19. The apparatus of claim 12 further comprising:
(a) modifying the second file block resulting in a modified second file block;
(b) moving the modified second file block to the free block;
(c) saving the modified second file block without rewriting the ZIP™ archive file in its entirety; and
(d) saving the ZIP™ archive file without rewriting the ZIP™ archive file in its entirety by:
(1) updating and saving the central directory of the ZIP™ archive file; and
(2) updating and saving the end of central directory of the ZIP™ archive file.
20. The apparatus of claim 12 further comprising soft deleting the first file block by deleting a central file header in the central directory corresponding to the first file block while leaving the first file block intact.
21. The apparatus of claim 20 further comprising recovering the first file block by recreating the central file header based on information found in a list of the first file block and the second file block.
22. The apparatus of claim 12 further comprising hard deleting the first file block by:
deleting a central file header in the central directory corresponding to the first file block; and
marking the first file block as a raw block by burning a signature located at a start offset of the first file block.
Description
BACKGROUND OF THE INVENTION

1. Field of the Invention

The present invention relates generally to ZIP™ archive files, and in particular, to a method, apparatus, and article of manufacture for the dynamic manipulation of ZIP™ archive files supporting efficient read-write access for in-place editing, growth, defragmentation and recoverable deletion.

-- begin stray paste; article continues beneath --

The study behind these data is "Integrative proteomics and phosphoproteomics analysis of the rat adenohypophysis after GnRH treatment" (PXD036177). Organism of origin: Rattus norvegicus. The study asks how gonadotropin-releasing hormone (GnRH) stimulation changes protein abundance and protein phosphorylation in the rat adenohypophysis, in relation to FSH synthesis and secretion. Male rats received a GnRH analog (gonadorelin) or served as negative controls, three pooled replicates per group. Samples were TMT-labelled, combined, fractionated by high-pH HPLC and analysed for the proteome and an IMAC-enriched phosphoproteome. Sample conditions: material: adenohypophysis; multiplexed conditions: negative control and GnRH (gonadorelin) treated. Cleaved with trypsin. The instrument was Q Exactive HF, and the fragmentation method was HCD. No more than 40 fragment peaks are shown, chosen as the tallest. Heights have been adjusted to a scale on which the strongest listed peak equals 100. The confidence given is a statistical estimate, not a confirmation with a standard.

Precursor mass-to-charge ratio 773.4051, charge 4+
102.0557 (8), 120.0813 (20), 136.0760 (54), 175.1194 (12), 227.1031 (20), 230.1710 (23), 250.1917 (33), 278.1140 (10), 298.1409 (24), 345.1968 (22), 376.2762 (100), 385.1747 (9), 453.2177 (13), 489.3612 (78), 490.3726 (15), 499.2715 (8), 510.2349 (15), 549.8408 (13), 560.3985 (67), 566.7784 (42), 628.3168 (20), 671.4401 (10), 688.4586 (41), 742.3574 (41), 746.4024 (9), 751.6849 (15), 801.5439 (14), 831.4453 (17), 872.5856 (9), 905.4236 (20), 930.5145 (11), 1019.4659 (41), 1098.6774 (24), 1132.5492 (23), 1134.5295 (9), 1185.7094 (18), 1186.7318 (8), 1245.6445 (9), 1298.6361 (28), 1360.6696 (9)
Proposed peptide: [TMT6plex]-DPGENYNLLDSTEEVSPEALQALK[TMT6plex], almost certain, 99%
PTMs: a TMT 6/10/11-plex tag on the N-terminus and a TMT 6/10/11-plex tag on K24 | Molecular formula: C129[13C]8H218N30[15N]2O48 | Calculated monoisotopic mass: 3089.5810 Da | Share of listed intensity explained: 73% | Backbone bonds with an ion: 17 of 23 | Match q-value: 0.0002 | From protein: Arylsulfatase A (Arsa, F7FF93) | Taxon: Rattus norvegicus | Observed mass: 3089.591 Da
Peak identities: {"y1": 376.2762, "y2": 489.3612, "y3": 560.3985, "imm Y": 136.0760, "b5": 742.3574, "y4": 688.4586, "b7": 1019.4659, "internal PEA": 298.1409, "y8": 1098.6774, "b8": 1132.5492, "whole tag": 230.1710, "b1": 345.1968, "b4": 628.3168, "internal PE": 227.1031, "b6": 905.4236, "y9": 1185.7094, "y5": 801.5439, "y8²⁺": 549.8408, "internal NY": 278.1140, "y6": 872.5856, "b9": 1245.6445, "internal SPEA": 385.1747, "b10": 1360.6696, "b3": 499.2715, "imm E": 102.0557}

2. Description of the Related Art

Files and folders can consume a considerable amount of memory and storage. The electronic transmission of large files and folders can be slow based on the limited bandwidth of the available transmission medium. Additionally, it is often desirable to archive files and folders. To overcome such size and transmission constraints as well as to support archiving, files and folders are often compressed and/or stored in an archival format. The ZIP™ file format is one such data compression and archival format. However, in the prior art, when any file stored in a ZIP™ file has been edited, the entire file must be rewritten. Accordingly, there is a limited capability and aversion to performing any read-write manipulation of an interior file or subsection of data within an archive. These problems may be better understood with an explanation of the ZIP™ specification and prior art solutions.

Fundamentally, the ZIP™ specification describes a delimited linear arrangement of embedded files each preceded by an informational header and the whole file suffixed by a central directory or table of contents. Such a format is a convenient read-only, write-once archive suitable for collecting hierarchies of files and folders. However, this design does not lend itself well for read-write manipulation of any interior file or subsection of data within. Traditionally, such limitations have been overlooked or left unchallenged as the format has primarily been used as an archival mechanism. Increasingly though, applications are venturing into using openly accessible multi-part formats such as ZIP for native data storage. It is not new that application files are of this nature but the open ZIP format is becoming (if it has not already become) the de facto standard for such implementations. The appeal is that a multitude of free and for-fee applications and libraries exist for reliably manipulating file archives of this format. The specification is open and available and source code exists in the public domain for reference and usage.